Fascism in America - by Stephen Lendman
America's lurching fast toward full-blown tyranny.
In 1932, Mussolini declared the 20th century a "Fascist century," saying:
"It is to be expected that this century may be that of authority, a century of the "Right," a Fascist century." He claimed it would "sav(e) Western civilization." For what he didn't explain.
Post-WW I, Fascim's roots emerged. At the time, Western civilization was thought to be decadent, destructive, and in decline.
In his book titled, "The Decline of the West," Oswald Spengler said "liberalism, democracy, socialism (and) free-masosnry" weakened it. Only fascism could save it.
In his essay titled, "Fascism: Doctrine and Institutions," Mussolini said, "Fascism denies, in democracy, the absurd conventional untruth of political equality dressed out in the garb of collective responsibility."
He called it the "complete opposite" of Marxist belief in class struggle as the driving force for social progress and justice. He said "(f)ascism should more appropriately be called Corporatism because it is a merger of State and corporate power."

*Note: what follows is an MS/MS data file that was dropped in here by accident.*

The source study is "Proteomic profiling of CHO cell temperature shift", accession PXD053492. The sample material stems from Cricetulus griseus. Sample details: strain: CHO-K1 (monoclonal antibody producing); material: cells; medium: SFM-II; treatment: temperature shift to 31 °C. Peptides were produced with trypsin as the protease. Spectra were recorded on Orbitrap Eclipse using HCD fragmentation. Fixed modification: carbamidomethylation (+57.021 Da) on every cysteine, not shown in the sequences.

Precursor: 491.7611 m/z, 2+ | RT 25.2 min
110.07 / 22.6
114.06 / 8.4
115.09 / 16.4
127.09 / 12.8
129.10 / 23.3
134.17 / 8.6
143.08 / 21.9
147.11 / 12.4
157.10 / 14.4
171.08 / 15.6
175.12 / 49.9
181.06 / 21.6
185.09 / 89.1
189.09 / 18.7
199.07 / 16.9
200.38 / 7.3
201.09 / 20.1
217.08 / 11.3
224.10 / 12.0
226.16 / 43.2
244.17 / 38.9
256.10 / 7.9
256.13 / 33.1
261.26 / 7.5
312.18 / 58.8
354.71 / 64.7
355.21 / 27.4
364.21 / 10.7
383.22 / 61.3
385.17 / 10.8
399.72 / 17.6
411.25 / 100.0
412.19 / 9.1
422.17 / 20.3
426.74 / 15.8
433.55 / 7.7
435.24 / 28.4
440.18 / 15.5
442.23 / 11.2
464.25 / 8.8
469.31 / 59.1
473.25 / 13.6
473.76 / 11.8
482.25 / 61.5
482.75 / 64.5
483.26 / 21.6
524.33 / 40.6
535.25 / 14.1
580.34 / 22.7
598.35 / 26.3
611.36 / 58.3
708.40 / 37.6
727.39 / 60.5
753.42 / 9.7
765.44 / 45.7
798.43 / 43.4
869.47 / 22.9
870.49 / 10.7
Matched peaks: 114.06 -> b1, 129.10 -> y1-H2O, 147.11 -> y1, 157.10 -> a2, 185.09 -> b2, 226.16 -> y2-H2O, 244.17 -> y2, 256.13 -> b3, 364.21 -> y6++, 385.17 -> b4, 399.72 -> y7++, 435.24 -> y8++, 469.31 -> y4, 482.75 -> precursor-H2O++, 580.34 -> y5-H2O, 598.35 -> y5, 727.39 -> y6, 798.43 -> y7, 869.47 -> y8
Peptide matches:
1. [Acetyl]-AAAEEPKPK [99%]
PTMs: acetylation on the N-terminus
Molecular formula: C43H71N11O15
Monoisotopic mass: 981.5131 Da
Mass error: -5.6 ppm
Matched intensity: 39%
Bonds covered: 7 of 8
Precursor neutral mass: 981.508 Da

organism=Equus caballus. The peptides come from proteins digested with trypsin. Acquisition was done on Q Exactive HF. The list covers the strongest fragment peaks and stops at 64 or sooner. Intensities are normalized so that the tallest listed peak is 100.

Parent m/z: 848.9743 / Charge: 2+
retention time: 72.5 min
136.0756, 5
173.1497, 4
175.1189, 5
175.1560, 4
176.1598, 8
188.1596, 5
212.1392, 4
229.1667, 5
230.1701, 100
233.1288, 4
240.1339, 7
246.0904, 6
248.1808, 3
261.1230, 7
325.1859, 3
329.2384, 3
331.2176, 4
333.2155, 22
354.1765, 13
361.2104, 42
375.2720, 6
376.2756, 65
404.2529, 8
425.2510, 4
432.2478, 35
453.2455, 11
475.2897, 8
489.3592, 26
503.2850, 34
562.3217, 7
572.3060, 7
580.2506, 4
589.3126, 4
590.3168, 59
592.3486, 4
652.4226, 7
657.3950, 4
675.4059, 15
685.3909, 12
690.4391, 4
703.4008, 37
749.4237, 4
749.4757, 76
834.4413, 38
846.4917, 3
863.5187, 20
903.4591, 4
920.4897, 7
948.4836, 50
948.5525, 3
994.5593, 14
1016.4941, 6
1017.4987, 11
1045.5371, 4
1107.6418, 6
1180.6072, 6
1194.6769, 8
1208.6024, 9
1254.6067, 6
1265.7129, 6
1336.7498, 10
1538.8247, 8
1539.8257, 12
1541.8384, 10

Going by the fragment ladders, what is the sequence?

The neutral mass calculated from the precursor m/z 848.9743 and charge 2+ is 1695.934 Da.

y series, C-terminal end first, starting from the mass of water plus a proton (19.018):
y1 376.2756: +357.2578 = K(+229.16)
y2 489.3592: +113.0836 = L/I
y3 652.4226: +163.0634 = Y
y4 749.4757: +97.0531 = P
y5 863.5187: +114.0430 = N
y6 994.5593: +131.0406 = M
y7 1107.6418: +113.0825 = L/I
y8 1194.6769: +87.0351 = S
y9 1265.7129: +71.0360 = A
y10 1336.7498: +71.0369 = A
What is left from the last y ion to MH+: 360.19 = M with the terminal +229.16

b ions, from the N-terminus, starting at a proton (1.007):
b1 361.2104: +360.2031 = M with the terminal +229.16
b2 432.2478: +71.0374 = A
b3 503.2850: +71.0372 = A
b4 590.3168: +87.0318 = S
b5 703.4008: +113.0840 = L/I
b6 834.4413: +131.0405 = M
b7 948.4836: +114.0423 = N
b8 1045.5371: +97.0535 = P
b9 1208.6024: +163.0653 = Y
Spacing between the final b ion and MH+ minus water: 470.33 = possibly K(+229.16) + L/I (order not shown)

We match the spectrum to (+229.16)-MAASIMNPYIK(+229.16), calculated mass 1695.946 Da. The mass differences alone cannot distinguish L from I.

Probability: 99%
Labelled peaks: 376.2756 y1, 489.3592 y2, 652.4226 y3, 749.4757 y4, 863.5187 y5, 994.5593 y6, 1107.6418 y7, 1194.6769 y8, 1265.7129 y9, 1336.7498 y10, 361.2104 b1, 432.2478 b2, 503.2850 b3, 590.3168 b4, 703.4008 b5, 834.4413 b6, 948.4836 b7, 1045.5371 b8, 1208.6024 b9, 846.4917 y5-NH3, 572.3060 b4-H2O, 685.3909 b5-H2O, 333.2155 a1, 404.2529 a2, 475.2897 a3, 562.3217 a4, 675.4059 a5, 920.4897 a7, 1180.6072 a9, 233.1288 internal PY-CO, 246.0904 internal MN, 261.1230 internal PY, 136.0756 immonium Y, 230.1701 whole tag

His definition applies now. Corporatism's alliance with political Washington reflects his ideology. It's been building for decades.
Huey Long once said fascism will arrive "wrapped in an American flag." In his book titled, "Friendly Fascism," Bertram Gross called Ronald Reagan its prototype ruler.
He described a slow, powerful "drift toward greater concentration of power and wealth in a repressive Big Business-Big Government," Big Brother alliance. It leads "toward a new and subtly manipulative form of corporatist serfdom." Its friendly face turns dark as hardline policies emerge.
In the 1930s, George Seldes saw it coming. He worried that New Deal policies would erode. In his 1934 book titled, "Iron, Blood and Profits," he discussed a "world-wide munitions racket." He cited WW I militarists and weapons makers in Europe and America.
"Merchants of death" he called them, promoting "imperialism (and) colonization - by means of war. (T)he healthfulness of the business depends on slaughter. The more wars," the more riches.
His 1943 book titled, "Facts and Fascism" explained "Fascism on the Home Front" in Part One, called "The Big Money and the Big Profits in Fascism."
In Parts Two and Three, he discussed "Native Fascist Forces" in industry and his day's media. A shadow of today, they included only print and radio's early days. Television was just an idea.